By Brandon Moseley
Alabama Political Reporter
State Representative Paul Beckman (R-Prattville) has joined State Auditor Jim Zeigler’s call to restart the halted impeachment of embattled Alabama Governor Robert Bentley.
“I believe the committee needs to restart its work and resolve this issue already,” Beckman told Inside Alabama Politics. “I feel like the Governor, possibly with help from the attorney general, is trying to run out the clock on this thing.”
Rather than deal with impeachment during the 2016 Regular Legislative Session, the Alabama House of Representatives delayed and postponed any action on determining whether or not Bentley had conducted himself in a criminal, unethical or incompetent matter until the end of the Regular Session. The House then tasked the House Judiciary Committee with giving a recommendation on whether or not the full House should act to impeach Bentley.
The committee has not held any hearings to consider evidence on the matter, making it increasingly unlikely that it will be in any position to make that recommendation when the Regular Session begins on February 7.
Zeigler has been a vocal critic of Bentley’s policies and conduct during this second term and has both formally and publicly requested that the chairman of the House Judiciary Committee, Rep. Mike Jones (R-Andalusia), restart the investigation. Zeigler has gone so far as to refer to the delay “an obstruction” by Attorney General Luther Strange.
“It is obvious that the session will start without a report from your committee on impeachment,” Zeigler wrote to Jones. “That failure was caused by the obstruction of the impeachment investigation by Attorney General Luther Strange… The only way that obstruction can be corrected is for this committee to restart the impeachment proceedings.”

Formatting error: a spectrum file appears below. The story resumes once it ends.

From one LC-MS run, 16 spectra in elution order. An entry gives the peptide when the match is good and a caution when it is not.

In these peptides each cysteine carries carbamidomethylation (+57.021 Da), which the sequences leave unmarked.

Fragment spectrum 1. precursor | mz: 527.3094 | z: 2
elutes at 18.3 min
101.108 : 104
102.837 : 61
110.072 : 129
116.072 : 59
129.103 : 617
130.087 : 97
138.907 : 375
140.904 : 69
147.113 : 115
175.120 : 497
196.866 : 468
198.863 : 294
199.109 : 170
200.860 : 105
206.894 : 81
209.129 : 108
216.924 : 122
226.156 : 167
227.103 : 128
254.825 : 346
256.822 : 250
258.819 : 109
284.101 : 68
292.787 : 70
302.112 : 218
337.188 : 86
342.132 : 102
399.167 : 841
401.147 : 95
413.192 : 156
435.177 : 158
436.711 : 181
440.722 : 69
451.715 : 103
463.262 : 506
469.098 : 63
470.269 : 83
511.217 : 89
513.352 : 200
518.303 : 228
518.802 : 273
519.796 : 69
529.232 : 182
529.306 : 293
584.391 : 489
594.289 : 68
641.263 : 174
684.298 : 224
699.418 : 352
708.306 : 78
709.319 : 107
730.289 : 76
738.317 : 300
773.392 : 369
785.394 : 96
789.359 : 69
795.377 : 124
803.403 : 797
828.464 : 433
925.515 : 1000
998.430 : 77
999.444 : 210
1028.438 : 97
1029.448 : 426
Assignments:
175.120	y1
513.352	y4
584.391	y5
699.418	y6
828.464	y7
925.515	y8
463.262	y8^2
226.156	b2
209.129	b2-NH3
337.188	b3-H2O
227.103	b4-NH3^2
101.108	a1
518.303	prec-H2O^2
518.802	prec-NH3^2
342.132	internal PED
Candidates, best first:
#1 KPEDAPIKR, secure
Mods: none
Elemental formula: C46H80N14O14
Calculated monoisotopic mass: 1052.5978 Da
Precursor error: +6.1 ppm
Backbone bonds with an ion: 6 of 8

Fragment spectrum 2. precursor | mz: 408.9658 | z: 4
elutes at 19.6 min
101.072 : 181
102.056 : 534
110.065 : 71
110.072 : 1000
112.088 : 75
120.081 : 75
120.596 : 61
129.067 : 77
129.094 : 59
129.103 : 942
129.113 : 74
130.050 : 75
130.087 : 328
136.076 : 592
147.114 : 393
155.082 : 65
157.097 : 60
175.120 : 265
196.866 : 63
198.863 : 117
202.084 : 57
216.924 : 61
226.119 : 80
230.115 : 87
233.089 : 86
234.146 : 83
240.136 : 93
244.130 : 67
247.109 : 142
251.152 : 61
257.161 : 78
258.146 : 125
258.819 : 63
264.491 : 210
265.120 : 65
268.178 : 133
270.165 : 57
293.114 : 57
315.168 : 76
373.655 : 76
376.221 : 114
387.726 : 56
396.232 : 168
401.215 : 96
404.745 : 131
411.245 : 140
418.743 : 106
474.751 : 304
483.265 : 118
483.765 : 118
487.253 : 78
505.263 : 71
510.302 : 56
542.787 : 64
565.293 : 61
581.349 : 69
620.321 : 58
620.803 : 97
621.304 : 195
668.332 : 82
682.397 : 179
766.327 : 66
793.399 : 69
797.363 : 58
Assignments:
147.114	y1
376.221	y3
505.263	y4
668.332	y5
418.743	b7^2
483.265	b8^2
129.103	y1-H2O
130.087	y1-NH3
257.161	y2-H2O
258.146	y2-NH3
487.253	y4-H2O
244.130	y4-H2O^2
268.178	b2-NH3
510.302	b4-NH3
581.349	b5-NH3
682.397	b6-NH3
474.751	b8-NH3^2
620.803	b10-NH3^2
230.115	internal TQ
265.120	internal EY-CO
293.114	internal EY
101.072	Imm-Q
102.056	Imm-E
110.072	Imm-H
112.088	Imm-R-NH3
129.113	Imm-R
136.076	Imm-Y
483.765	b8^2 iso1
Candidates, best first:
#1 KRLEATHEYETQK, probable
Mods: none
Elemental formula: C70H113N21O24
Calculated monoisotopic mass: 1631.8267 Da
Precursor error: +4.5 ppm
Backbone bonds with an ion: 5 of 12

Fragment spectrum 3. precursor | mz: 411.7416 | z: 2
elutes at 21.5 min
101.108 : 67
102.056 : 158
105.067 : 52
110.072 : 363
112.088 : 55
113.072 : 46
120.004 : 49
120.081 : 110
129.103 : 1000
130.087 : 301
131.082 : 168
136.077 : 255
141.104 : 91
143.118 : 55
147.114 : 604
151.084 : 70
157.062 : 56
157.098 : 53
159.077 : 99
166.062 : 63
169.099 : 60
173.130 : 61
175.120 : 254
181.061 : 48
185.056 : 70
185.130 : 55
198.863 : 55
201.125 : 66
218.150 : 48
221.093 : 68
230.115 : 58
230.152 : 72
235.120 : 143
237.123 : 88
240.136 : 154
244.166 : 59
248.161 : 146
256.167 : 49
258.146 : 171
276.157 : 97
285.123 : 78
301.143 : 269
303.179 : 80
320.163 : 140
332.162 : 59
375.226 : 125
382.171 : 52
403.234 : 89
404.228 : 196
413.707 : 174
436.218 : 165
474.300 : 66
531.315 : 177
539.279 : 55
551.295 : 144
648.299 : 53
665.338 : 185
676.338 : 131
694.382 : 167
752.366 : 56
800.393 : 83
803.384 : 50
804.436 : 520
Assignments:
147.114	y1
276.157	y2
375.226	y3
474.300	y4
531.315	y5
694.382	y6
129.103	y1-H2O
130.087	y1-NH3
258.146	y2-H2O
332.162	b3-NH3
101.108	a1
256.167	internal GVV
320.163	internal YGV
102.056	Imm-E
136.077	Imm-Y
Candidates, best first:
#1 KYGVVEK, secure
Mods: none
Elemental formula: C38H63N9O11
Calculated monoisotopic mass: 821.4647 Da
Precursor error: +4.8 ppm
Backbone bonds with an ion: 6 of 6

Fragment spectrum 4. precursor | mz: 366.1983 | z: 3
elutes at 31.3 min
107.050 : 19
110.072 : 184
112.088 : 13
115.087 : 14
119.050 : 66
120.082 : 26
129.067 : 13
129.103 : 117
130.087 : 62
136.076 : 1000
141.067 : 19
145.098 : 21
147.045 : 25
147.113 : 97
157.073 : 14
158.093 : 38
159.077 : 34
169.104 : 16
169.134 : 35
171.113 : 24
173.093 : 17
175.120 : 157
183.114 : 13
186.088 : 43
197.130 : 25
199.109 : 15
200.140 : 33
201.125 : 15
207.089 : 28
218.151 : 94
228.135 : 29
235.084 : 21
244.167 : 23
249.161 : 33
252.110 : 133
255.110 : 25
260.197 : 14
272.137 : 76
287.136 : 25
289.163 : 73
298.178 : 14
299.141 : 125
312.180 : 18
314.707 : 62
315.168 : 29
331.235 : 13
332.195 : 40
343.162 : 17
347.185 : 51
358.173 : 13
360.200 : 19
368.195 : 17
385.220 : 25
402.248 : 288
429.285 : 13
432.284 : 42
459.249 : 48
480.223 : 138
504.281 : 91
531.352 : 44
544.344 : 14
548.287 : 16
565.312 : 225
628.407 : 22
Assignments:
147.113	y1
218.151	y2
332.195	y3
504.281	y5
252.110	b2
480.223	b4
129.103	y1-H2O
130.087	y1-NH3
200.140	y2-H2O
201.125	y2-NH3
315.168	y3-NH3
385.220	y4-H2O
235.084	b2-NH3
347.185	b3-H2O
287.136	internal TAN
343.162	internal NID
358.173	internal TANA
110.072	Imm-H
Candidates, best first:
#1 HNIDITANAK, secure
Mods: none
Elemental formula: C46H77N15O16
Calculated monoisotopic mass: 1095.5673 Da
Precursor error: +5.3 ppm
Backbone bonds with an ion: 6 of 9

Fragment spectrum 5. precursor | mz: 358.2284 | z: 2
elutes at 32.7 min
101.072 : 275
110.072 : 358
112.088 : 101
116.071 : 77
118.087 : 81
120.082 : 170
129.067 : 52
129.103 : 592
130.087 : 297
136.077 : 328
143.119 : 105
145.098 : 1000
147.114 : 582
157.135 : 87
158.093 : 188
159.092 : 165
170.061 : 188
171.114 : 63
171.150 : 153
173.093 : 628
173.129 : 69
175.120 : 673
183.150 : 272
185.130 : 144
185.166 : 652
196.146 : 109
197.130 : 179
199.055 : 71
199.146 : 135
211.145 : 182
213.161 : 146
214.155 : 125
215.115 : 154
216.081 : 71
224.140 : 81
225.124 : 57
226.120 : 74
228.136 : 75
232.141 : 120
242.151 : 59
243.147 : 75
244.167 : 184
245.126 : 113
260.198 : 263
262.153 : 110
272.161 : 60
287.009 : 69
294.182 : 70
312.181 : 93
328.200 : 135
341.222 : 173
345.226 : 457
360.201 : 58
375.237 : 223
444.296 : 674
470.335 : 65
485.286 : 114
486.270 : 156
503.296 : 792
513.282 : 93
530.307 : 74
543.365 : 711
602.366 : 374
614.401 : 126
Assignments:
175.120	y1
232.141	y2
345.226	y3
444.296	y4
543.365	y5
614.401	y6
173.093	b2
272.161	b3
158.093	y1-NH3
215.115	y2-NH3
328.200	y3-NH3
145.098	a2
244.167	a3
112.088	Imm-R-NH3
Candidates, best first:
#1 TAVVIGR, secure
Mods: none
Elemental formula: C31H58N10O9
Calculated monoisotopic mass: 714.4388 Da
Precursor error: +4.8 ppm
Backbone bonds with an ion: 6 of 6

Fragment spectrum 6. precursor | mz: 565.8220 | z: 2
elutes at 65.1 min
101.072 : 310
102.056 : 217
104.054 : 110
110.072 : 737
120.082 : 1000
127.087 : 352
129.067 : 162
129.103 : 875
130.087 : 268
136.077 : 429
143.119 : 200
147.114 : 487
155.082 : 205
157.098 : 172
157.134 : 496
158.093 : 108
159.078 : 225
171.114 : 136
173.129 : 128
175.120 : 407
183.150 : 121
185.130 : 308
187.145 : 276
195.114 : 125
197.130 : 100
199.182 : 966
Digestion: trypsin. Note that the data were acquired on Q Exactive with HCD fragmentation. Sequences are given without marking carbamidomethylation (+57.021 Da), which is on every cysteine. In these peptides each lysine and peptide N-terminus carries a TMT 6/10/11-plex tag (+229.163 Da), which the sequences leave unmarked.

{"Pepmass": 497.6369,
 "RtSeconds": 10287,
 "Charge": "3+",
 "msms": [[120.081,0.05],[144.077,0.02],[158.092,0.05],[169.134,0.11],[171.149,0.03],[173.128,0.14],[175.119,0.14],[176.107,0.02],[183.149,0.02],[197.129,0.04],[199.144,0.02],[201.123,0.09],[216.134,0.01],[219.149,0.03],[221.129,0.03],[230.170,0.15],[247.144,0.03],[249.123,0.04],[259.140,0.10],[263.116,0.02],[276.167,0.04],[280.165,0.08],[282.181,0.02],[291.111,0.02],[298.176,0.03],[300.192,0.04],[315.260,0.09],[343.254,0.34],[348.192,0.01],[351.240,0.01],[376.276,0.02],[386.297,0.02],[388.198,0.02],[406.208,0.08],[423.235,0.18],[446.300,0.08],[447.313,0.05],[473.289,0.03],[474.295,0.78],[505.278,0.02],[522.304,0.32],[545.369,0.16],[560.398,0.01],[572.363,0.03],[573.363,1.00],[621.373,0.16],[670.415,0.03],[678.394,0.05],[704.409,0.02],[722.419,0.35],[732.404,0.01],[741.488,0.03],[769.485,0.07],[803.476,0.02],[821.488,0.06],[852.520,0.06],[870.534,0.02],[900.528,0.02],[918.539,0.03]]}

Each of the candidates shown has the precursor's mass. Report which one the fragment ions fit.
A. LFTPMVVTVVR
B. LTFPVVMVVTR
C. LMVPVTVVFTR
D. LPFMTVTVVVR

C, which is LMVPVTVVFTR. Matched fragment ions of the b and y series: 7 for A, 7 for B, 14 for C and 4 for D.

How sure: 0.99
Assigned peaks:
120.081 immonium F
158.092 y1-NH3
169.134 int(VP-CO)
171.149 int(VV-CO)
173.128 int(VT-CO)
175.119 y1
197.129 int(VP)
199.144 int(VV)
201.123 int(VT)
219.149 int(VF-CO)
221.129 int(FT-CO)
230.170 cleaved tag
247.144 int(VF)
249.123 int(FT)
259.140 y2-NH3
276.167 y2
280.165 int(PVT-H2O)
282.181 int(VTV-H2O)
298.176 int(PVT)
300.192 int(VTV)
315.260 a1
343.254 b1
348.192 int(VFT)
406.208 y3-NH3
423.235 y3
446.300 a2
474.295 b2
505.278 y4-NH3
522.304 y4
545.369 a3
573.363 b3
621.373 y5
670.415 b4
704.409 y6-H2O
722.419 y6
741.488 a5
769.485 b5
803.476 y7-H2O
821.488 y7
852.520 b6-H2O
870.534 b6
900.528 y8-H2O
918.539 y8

Impeachment would not automatically remove Gov. Bentley from office, and it is not the job of the House to determine whether or not a public official is guilty. Instead, if the House votes to impeach an official, the State Senate would then hold a formal trial, presided over by the Chief Justice of the Alabama Supreme Court, to determine guilt or innocence. The senate cannot act, however, unless the House brings impeachment charges.
Last year, when Speaker of the House Mike Hubbard (R-Auburn) was under indictment for 23 counts of felony ethics violations, the House did nothing. During the first “bingogate” trial, two sitting state senators were under federal indictment and stood trial on bribery charges, but the House never acted. Former Governor Guy Hunt (R) was put on trial during his second term and found guilty of misusing funds raised to pay for his second inauguration, and still the House did not bring charges of impeachment. In fact, the House has not actually impeached an official in over 100 years.
On November 3, Alabama Attorney General Luther Strange requested that the Judiciary committee pause their proceedings, as his office had “necessary related work” to complete. Over two months have passed since Strange’s statement, and there has been no word about the case from either his office or the parallel federal investigation, nor the special prosecutor appointed by the Obama Justice Department.
Strange was recently interviewed by Bentley as a candidate to replace US Senator Jeff Sessions (R-Alabama) if he is confirmed as US Attorney General. Some have suggested that Strange has a conflict of interest in investigating a Governor who is considering appointing him to higher office. Strange has already announced that he will run for Sessions’ seat in the next election, whether Bentley appoints him or not.
“If the Attorney General is not conducting an active criminal investigation,” Beckman said, “then I believe the committee needs to restart its work and resolve this issue already.”